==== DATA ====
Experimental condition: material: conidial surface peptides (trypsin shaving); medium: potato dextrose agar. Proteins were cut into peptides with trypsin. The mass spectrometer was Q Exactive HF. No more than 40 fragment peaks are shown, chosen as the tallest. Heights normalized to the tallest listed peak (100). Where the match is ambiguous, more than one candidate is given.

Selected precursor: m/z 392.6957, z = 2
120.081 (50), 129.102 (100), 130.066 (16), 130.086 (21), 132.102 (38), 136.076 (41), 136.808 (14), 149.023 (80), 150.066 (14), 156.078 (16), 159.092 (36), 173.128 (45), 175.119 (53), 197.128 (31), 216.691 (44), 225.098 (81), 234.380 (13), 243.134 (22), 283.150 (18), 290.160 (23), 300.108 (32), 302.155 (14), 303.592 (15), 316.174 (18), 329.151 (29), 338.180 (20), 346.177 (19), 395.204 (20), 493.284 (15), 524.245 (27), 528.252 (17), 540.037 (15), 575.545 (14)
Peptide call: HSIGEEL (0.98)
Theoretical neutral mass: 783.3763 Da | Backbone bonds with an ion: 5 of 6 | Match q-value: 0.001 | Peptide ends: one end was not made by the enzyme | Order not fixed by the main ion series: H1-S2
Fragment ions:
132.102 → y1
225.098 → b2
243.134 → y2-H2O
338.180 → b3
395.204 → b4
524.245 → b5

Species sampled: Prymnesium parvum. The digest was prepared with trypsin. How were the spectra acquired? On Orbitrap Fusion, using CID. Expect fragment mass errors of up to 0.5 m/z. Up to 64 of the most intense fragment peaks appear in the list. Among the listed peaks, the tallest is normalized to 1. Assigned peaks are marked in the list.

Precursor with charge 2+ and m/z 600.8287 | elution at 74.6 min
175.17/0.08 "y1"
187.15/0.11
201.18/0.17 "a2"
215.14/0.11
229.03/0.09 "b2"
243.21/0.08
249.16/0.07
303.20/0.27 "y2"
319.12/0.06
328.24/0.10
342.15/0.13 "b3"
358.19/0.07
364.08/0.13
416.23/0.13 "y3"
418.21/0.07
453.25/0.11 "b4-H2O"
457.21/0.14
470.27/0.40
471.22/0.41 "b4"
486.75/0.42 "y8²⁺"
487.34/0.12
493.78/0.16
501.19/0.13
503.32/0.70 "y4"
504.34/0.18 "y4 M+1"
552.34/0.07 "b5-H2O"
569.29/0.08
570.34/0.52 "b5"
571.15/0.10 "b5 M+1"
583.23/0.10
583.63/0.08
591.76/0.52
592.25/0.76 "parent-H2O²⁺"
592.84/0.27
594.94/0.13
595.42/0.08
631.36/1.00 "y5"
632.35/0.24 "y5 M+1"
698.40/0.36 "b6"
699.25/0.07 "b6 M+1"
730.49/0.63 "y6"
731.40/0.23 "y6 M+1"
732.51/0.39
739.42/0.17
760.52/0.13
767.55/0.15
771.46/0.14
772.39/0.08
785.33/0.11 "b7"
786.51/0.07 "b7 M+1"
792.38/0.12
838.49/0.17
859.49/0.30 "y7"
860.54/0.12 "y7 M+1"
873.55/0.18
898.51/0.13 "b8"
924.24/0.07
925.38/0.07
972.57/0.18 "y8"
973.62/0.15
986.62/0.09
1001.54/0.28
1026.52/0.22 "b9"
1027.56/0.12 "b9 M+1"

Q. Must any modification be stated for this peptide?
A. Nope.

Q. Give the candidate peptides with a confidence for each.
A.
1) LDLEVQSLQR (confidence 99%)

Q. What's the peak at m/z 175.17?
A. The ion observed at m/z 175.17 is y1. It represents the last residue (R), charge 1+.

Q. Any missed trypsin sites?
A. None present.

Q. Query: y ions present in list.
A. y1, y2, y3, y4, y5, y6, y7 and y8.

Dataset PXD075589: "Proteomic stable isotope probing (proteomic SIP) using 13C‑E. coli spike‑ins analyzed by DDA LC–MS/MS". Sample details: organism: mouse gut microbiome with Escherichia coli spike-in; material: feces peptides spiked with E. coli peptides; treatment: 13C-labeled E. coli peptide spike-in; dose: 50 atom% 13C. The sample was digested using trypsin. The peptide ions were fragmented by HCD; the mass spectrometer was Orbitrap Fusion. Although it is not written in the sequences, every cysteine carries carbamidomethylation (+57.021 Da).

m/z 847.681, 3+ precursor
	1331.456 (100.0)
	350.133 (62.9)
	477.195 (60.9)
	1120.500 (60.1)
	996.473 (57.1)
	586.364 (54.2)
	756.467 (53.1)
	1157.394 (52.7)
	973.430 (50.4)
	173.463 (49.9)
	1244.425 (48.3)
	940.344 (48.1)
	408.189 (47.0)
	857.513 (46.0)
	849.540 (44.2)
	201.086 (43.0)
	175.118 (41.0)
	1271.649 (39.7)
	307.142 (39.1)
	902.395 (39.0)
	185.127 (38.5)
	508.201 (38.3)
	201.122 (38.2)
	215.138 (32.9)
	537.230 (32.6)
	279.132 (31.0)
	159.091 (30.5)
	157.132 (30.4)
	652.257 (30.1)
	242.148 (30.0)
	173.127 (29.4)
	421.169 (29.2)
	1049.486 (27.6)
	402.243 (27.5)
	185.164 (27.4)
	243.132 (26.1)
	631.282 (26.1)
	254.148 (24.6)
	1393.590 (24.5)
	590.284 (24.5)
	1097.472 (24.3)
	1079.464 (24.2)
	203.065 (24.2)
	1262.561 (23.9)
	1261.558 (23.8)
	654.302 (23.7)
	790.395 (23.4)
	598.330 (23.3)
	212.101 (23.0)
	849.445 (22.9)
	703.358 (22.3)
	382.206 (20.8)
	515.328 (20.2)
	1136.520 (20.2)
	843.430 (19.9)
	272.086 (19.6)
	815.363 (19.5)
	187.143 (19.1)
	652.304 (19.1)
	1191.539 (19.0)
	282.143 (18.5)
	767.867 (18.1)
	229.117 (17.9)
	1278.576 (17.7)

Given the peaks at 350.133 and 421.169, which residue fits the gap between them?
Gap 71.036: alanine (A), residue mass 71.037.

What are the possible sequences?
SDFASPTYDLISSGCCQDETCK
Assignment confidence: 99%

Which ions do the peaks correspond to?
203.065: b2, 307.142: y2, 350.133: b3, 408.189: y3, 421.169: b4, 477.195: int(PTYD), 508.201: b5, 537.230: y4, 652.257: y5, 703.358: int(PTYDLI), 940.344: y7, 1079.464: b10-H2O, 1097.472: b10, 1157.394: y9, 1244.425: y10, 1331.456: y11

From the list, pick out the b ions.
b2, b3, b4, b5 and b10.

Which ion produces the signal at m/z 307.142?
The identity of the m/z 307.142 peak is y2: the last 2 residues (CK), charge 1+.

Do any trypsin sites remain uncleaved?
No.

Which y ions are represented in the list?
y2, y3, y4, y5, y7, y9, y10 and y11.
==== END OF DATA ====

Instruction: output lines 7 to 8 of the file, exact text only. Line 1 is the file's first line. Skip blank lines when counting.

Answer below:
132.102 → y1
225.098 → b2